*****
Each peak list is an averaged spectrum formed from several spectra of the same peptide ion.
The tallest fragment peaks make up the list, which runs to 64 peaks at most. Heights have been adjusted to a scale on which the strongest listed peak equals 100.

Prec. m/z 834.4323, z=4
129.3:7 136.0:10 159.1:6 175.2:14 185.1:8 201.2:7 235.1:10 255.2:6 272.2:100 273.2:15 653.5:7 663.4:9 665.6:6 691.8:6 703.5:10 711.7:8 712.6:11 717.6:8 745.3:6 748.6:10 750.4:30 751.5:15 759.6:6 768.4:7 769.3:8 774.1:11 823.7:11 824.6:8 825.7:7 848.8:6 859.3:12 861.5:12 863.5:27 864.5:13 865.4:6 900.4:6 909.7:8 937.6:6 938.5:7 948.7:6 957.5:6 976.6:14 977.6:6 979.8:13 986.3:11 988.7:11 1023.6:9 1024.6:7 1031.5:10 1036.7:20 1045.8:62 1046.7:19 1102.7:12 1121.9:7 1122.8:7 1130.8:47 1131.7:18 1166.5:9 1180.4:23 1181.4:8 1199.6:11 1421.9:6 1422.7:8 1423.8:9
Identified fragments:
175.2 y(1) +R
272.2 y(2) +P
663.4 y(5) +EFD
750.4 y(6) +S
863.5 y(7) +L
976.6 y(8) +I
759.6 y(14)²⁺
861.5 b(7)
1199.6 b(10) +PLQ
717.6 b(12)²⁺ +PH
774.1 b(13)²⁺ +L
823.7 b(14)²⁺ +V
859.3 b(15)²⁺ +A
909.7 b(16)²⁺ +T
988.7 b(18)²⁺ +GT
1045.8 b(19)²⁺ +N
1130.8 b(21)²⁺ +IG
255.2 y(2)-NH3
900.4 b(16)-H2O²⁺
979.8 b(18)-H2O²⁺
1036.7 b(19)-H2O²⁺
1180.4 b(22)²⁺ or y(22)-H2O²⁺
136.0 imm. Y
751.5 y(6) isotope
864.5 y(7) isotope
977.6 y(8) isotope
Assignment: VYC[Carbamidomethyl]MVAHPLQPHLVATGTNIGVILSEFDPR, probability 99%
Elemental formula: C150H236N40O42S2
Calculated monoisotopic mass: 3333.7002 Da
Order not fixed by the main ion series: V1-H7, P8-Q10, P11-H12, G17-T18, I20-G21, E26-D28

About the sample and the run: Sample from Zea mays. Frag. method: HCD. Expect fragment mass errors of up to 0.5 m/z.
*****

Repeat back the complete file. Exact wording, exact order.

Each peak list is an averaged spectrum formed from several spectra of the same peptide ion.
The tallest fragment peaks make up the list, which runs to 64 peaks at most. Heights have been adjusted to a scale on which the strongest listed peak equals 100.

Prec. m/z 834.4323, z=4
129.3:7 136.0:10 159.1:6 175.2:14 185.1:8 201.2:7 235.1:10 255.2:6 272.2:100 273.2:15 653.5:7 663.4:9 665.6:6 691.8:6 703.5:10 711.7:8 712.6:11 717.6:8 745.3:6 748.6:10 750.4:30 751.5:15 759.6:6 768.4:7 769.3:8 774.1:11 823.7:11 824.6:8 825.7:7 848.8:6 859.3:12 861.5:12 863.5:27 864.5:13 865.4:6 900.4:6 909.7:8 937.6:6 938.5:7 948.7:6 957.5:6 976.6:14 977.6:6 979.8:13 986.3:11 988.7:11 1023.6:9 1024.6:7 1031.5:10 1036.7:20 1045.8:62 1046.7:19 1102.7:12 1121.9:7 1122.8:7 1130.8:47 1131.7:18 1166.5:9 1180.4:23 1181.4:8 1199.6:11 1421.9:6 1422.7:8 1423.8:9
Identified fragments:
175.2 y(1) +R
272.2 y(2) +P
663.4 y(5) +EFD
750.4 y(6) +S
863.5 y(7) +L
976.6 y(8) +I
759.6 y(14)²⁺
861.5 b(7)
1199.6 b(10) +PLQ
717.6 b(12)²⁺ +PH
774.1 b(13)²⁺ +L
823.7 b(14)²⁺ +V
859.3 b(15)²⁺ +A
909.7 b(16)²⁺ +T
988.7 b(18)²⁺ +GT
1045.8 b(19)²⁺ +N
1130.8 b(21)²⁺ +IG
255.2 y(2)-NH3
900.4 b(16)-H2O²⁺
979.8 b(18)-H2O²⁺
1036.7 b(19)-H2O²⁺
1180.4 b(22)²⁺ or y(22)-H2O²⁺
136.0 imm. Y
751.5 y(6) isotope
864.5 y(7) isotope
977.6 y(8) isotope
Assignment: VYC[Carbamidomethyl]MVAHPLQPHLVATGTNIGVILSEFDPR, probability 99%
Elemental formula: C150H236N40O42S2
Calculated monoisotopic mass: 3333.7002 Da
Order not fixed by the main ion series: V1-H7, P8-Q10, P11-H12, G17-T18, I20-G21, E26-D28

About the sample and the run: Sample from Zea mays. Frag. method: HCD. Expect fragment mass errors of up to 0.5 m/z.